WASHINGTON: Donald Trump has called on Hillary Clinton's bodyguards to disarm and "see what happens to her" in his latest remarks insinuating violence against his electoral rival.
In a country with a history of assassinations of high profile politicians, presidential candidates are guarded at all times by heavily armed secret service.
"I think that her bodyguards should drop all weapons," the Republican presidential candidate said at a rally in Miami. "I think they should disarm. Immediately. What do you think. Yes? Take their guns away. She doesn't want guns. Take them. Let's see what happens to her. Take their guns away, OK. It will be very dangerous."
It was the most recent onslaught in a presidential election in which sober policy discussion has been drowned out by personal insults, character assassinations, and base offensives.
It is also rife with conspiracy theory - this week, Mr Trump revived the debate around where President Barack Obama was born. He finally admitted that Mr Obama was born in the United States, but then tried to blame Mrs Clinton, accusing his Democratic rival of initiating the doubts.
Meanwhile, a release of hacked emails written by Colin Powell, the Secretary of State under George W Bush and a friend of Hillary Clinton's, revealed that while he would support Mrs Clinton, he would "rather not have to vote for her".
He described the Democratic presidential nominee as having "a long track record, unbridled ambition, greedy, not transformational." The election has become a fight between two pensioners almost equally disliked by the nation. Polls show the pair are now two of the most hated candidates in the country's recent political history. More than half of the nation - 54.9 per cent - have an "unfavourable" view of Mrs Clinton according to an average of polls on the issue. It is statistic beaten only by Mr Trump, who is intensely disliked by almost 60 per cent of the country.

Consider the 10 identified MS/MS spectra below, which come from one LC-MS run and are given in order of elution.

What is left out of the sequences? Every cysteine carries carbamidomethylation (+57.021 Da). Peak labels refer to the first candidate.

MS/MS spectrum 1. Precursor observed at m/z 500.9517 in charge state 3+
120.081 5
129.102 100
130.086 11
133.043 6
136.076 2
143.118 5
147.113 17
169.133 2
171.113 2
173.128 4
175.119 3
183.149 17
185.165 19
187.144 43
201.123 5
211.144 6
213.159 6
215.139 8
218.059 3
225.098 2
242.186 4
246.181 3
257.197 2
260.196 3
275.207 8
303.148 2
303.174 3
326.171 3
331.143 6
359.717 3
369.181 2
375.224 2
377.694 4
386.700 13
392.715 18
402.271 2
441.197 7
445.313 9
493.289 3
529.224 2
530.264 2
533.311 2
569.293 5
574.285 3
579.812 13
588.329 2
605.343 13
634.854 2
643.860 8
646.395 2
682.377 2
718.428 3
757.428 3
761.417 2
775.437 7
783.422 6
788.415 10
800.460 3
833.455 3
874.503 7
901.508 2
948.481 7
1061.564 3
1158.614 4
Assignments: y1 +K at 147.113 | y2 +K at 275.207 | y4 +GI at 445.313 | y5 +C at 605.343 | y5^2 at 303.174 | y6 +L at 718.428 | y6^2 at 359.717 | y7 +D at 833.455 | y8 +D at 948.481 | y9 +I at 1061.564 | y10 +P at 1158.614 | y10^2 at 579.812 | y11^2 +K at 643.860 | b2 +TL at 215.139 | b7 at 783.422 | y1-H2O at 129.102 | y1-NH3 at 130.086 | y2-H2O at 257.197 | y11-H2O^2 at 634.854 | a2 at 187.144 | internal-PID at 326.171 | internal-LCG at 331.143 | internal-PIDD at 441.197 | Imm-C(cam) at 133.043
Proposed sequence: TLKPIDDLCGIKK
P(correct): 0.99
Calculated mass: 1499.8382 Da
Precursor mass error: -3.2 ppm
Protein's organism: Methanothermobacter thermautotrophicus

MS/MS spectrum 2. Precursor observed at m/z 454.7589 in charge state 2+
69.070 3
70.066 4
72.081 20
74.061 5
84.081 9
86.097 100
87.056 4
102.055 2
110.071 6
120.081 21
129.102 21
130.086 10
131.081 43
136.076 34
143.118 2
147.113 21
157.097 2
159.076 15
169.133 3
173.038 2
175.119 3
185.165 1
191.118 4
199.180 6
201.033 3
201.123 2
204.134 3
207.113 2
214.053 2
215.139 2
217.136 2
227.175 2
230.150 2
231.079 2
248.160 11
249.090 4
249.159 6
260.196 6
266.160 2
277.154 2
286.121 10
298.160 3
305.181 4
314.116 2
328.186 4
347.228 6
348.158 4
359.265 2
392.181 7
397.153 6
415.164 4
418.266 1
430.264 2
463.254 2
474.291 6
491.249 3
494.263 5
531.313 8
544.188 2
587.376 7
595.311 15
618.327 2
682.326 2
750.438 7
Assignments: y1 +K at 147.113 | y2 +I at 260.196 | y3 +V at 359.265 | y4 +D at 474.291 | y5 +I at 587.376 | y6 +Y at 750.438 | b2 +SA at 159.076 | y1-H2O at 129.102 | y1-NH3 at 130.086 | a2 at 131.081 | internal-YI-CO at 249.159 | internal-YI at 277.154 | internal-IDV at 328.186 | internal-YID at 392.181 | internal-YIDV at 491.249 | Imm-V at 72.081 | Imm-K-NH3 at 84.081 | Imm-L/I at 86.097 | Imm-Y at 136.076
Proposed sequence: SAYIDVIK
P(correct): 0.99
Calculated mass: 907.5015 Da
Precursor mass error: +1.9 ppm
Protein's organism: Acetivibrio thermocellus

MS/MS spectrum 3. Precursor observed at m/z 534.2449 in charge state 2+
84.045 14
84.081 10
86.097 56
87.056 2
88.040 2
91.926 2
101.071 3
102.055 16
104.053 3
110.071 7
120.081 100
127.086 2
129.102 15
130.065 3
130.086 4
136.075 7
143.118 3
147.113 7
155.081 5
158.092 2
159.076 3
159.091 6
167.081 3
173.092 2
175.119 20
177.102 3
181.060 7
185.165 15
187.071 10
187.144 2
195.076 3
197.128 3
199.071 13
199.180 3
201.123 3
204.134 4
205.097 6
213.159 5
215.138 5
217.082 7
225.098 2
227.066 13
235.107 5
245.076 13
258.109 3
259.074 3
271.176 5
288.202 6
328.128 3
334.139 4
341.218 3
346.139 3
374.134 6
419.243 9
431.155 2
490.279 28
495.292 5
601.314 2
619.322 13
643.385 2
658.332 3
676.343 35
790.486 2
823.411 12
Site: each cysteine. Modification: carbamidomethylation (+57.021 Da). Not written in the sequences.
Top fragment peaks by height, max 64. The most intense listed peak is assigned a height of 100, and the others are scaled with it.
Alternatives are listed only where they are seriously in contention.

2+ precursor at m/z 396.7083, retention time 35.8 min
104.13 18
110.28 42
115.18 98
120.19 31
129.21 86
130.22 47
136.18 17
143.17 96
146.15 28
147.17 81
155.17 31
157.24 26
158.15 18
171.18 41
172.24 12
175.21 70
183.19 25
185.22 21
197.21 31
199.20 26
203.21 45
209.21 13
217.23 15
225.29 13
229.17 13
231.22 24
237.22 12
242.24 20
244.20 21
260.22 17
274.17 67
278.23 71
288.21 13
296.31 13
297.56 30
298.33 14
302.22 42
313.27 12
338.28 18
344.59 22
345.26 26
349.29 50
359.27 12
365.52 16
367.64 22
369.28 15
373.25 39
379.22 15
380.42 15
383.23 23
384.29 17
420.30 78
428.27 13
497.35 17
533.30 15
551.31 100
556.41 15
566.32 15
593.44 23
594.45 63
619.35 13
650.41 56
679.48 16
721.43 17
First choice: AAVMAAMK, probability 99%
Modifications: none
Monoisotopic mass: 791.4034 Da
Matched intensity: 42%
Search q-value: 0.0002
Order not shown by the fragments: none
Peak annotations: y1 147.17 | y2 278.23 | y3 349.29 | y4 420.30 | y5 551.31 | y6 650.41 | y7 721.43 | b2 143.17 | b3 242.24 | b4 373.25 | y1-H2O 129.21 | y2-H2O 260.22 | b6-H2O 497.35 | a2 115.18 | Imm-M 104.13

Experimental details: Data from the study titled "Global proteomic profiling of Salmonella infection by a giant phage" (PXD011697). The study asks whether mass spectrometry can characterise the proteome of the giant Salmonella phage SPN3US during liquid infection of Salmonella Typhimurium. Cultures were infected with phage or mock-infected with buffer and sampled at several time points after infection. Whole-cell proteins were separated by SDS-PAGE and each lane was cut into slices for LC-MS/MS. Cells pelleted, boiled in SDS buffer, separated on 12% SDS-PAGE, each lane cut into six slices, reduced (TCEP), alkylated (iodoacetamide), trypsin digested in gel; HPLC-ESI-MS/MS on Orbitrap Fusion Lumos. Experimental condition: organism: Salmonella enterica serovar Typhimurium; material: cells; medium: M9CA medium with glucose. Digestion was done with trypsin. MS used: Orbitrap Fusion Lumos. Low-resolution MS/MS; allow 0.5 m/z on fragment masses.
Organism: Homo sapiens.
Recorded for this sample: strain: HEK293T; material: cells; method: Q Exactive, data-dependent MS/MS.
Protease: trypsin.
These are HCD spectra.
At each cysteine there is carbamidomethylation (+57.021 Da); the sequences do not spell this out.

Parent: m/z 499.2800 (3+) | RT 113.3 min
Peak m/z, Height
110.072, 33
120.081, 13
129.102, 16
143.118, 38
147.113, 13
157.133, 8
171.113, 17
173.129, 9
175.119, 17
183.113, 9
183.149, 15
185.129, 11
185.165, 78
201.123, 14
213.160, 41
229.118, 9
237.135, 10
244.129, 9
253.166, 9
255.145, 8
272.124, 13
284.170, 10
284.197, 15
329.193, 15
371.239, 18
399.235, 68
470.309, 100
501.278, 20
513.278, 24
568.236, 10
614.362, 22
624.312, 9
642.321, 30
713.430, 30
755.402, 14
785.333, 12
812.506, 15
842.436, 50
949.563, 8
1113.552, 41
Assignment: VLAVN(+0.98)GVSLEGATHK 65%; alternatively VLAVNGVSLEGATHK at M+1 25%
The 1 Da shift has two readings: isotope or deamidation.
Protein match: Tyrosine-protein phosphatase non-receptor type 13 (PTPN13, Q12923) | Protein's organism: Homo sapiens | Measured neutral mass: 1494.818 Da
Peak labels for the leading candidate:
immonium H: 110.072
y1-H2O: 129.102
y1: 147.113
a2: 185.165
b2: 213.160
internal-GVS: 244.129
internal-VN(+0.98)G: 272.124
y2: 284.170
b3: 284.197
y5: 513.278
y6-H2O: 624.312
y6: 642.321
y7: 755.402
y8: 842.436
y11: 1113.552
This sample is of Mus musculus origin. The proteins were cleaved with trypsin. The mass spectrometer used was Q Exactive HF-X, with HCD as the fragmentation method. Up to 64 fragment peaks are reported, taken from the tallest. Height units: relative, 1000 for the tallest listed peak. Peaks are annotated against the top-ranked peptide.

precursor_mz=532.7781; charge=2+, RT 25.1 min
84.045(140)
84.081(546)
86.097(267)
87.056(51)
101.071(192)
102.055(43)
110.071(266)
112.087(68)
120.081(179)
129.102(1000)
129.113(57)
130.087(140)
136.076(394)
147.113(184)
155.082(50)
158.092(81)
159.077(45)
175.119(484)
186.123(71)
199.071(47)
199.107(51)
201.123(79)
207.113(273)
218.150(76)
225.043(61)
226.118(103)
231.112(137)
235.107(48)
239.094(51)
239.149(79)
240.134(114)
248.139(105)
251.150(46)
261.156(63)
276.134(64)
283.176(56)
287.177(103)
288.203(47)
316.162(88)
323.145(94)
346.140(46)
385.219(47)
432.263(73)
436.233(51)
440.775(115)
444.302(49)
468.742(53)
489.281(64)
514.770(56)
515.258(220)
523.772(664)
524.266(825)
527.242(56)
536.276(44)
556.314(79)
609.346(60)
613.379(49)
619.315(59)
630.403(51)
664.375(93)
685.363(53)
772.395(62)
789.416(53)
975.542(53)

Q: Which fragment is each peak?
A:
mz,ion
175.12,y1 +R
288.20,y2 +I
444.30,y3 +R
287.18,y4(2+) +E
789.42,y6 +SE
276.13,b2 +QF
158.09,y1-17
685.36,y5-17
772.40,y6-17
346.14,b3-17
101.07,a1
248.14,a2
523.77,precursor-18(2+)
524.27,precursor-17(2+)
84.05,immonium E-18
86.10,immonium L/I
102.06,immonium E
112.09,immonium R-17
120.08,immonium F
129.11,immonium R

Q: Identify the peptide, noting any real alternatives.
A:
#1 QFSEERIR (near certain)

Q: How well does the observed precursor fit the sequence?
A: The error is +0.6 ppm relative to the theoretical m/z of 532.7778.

Many American are left asking a phrase now frequently repeated on the 24-hour news channels: "We're a country of 300 million - and this is the best we can do?"
Welcome to America's unpopularity contest.
This time, it's personal
All elections have their bitter moments, but this year's bid to the most powerful office in the world has sunk to unprecedented lows.
As Mrs Clinton has been keen to point out, Mr Trump has often treated his election campaign as if it were another of his reality television shows.
His own friends admit that he revels in the drama of personal attacks, and likes to make news by sending out insulting tweets "before he gets out of bed". Mr Trump has declared that Mrs Clinton is "totally unhinged" and "unbalanced".
Mrs Clinton is anticipating being mocked or attacked at this month's presidential debate over her husband Bill Clinton's notorious affair with Monica Lewinsky.
Earlier this year a tweet was sent from Mr Trump's account which read: "If Hillary Clinton can't satisfy her husband what makes her think she can satisfy America?" Mrs Clinton has responded by releasing stand up comedy routines mocking her rival.
She recently used a tag-line from Mr Trump's show The Apprentice to attack him on the economy: "We shouldn't expect better from someone whose most famous words are, 'You're fired'." Meanwhile, her campaign has released an application called "Trump yourself", which adorns the Facebook profile picture of anyone who signs up with insulting quotes by the Republican candidate. "Fat pig" reads one. "You sweat like a dog," reads another.